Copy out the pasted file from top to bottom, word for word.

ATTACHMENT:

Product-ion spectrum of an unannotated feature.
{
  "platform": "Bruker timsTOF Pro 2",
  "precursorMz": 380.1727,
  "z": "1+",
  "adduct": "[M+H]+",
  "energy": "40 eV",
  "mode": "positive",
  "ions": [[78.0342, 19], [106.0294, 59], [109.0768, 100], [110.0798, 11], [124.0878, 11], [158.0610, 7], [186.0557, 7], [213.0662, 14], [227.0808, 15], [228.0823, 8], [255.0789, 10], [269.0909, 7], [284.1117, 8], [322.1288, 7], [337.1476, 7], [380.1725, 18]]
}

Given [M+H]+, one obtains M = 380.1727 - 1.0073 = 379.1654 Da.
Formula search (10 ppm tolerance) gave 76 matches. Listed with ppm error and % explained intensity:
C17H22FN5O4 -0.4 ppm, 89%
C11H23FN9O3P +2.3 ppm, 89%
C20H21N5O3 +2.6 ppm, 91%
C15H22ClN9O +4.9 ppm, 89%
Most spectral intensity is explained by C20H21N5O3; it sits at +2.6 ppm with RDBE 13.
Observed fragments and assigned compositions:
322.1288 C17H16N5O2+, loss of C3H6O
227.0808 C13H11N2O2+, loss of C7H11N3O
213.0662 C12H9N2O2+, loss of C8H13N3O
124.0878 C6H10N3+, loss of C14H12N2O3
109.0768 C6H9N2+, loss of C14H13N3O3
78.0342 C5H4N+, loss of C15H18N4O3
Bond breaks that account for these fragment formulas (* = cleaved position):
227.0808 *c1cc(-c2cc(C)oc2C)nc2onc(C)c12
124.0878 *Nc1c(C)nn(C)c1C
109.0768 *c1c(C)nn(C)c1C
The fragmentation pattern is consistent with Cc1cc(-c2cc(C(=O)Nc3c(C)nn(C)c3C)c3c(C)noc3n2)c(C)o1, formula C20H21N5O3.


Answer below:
Product-ion spectrum of an unannotated feature.
{
  "platform": "Bruker timsTOF Pro 2",
  "precursorMz": 380.1727,
  "z": "1+",
  "adduct": "[M+H]+",
  "energy": "40 eV",
  "mode": "positive",
  "ions": [[78.0342, 19], [106.0294, 59], [109.0768, 100], [110.0798, 11], [124.0878, 11], [158.0610, 7], [186.0557, 7], [213.0662, 14], [227.0808, 15], [228.0823, 8], [255.0789, 10], [269.0909, 7], [284.1117, 8], [322.1288, 7], [337.1476, 7], [380.1725, 18]]
}

Given [M+H]+, one obtains M = 380.1727 - 1.0073 = 379.1654 Da.
Formula search (10 ppm tolerance) gave 76 matches. Listed with ppm error and % explained intensity:
C17H22FN5O4 -0.4 ppm, 89%
C11H23FN9O3P +2.3 ppm, 89%
C20H21N5O3 +2.6 ppm, 91%
C15H22ClN9O +4.9 ppm, 89%
Most spectral intensity is explained by C20H21N5O3; it sits at +2.6 ppm with RDBE 13.
Observed fragments and assigned compositions:
322.1288 C17H16N5O2+, loss of C3H6O
227.0808 C13H11N2O2+, loss of C7H11N3O
213.0662 C12H9N2O2+, loss of C8H13N3O
124.0878 C6H10N3+, loss of C14H12N2O3
109.0768 C6H9N2+, loss of C14H13N3O3
78.0342 C5H4N+, loss of C15H18N4O3
Bond breaks that account for these fragment formulas (* = cleaved position):
227.0808 *c1cc(-c2cc(C)oc2C)nc2onc(C)c12
124.0878 *Nc1c(C)nn(C)c1C
109.0768 *c1c(C)nn(C)c1C
The fragmentation pattern is consistent with Cc1cc(-c2cc(C(=O)Nc3c(C)nn(C)c3C)c3c(C)noc3n2)c(C)o1, formula C20H21N5O3.